delayfactor = 0.98; % Delay factor. Leave at the default of zero if your
% data does not have a well-defined principle delay
rationalfunc = rationalfit(freq,difftransfunc,'DelayFactor',delayfactor)
rationalfunc =
rfmodel.rational with properties:

A: [31x1 double]
C: [31x1 double]
D: 0
Delay: 6.5521e-09
Name: 'Rational Function'

npoles = length(rationalfunc.A);
fprintf('The derived rational function contains %d poles.\n',npoles);
The derived rational function contains 31 poles.

Validate the Differential-Mode Frequency Response

Use the freqresp method of the rfmodel.rational object to get the frequency response of the rational function object. Then, create a plot to compare the frequency response of the rational function object and that of the original data. Note that detrended phase (i.e. phase after the principle delay is removed) is plotted in both cases.

freqsforresp = linspace(0,20e9,2000)';
resp = freqresp(rationalfunc,freqsforresp);

figure
subplot(2,1,1)
plot(freq*1.e-9,20*log10(abs(difftransfunc)),'r',freqsforresp*1.e-9, ...
20*log10(abs(resp)),'b--','LineWidth',2)
title(sprintf('Rational Fitting with %d poles',npoles),'FontSize',12)
ylabel('Magnitude (decibels)')
xlabel('Frequency (GHz)')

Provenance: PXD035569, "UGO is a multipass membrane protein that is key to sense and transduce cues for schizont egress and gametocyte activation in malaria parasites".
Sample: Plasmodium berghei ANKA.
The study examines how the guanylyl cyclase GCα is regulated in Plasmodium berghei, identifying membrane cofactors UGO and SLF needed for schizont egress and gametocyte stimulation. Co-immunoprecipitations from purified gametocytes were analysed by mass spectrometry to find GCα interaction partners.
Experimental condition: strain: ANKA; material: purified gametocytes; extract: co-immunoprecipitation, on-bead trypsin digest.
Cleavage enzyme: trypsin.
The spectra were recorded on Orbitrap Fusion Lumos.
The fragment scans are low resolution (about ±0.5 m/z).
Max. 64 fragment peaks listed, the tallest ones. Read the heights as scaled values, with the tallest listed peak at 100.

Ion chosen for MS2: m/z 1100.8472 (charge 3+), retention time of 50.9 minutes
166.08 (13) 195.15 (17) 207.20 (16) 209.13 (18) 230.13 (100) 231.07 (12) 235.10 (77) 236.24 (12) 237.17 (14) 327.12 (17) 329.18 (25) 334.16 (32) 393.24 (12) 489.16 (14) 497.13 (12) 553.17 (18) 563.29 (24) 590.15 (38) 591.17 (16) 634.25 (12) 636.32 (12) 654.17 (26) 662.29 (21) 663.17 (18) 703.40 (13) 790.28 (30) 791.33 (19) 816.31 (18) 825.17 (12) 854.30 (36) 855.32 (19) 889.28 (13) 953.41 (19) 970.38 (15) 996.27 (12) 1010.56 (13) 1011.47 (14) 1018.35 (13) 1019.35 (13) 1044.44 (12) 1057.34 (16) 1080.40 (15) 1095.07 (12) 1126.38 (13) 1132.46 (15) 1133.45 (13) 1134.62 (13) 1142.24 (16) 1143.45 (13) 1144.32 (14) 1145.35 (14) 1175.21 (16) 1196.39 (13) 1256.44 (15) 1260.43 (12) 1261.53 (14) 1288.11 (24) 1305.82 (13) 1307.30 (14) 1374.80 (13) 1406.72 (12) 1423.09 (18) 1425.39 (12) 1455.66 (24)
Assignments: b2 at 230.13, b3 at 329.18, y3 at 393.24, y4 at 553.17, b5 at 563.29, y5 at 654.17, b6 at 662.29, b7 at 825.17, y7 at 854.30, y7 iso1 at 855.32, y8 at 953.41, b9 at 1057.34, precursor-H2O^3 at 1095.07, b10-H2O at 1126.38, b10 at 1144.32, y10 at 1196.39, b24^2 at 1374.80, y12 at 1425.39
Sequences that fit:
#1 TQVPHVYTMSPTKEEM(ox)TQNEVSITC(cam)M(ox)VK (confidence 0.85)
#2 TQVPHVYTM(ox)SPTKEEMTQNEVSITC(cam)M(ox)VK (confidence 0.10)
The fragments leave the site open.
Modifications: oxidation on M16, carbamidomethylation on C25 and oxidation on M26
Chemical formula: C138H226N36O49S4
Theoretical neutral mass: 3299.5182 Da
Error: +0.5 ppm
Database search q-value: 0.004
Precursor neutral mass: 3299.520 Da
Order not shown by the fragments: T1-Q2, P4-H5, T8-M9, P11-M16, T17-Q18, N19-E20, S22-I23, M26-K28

legend('Original data','Fitting result')

subplot(2,1,2)
origangle = unwrap(angle(difftransfunc))*180/pi+360*freq*rationalfunc.Delay;
plotangle = unwrap(angle(resp))*180/pi+360*freqsforresp*rationalfunc.Delay;
plot(freq*1.e-9,origangle,'r',freqsforresp*1.e-9,plotangle,'b--', ...
'LineWidth',2)
ylabel('Detrended phase (deg.)')
xlabel('Frequency (GHz)')
legend('Original data','Fitting result') Calculate and Plot the Differential Input and Output Signals of the High-Speed Backplane

Generate a random 2 Gbps pulse signal. Then, use the timeresp method of the rfmodel.rational object to compute the response of the rational function object to the random pulse. Finally, plot the input and output signals of the rational function model that represents the differential circuit.

datarate = 2*1e9;                % Data rate: 2 Gbps
samplespersymb = 100;
pulsewidth = 1/datarate;
ts = pulsewidth/samplespersymb;
numsamples = 2^17;
numplotpoints = 10000;

t_in = double((1:numsamples)')*ts;
input = sign(randn(1,ceil(numsamples/samplespersymb)));
input = repmat(input,[samplespersymb, 1]);
input = input(:);
[output,t_out] = timeresp(rationalfunc,input,ts);

figure
subplot(2,1,1)
plot(t_in(1:numplotpoints)*1e9,input(1:numplotpoints),'LineWidth',2)
title([num2str(datarate*1e-9),' Gbps signal'],'FontSize',12)
ylabel('Input signal')
xlabel('Time (ns)')
axis([-inf,inf,-1.5,1.5])

subplot(2,1,2)
plot(t_out(1:numplotpoints)*1e9,output(1:numplotpoints),'LineWidth',2)
ylabel('Output signal')
xlabel('Time (ns)')
axis([-inf,inf,-1.5,1.5]) Plot the Eye Diagram of the 2-Gbps Output Signal

Estimate and remove the delay from the output signal and create an eye diagram by using Communications Toolbox™ functions.

if ~isempty(which('eyediagram'))
ignoreBits = 1500;
eyediagram(output(ignoreBits:end),2*samplespersymb,2/datarate)
end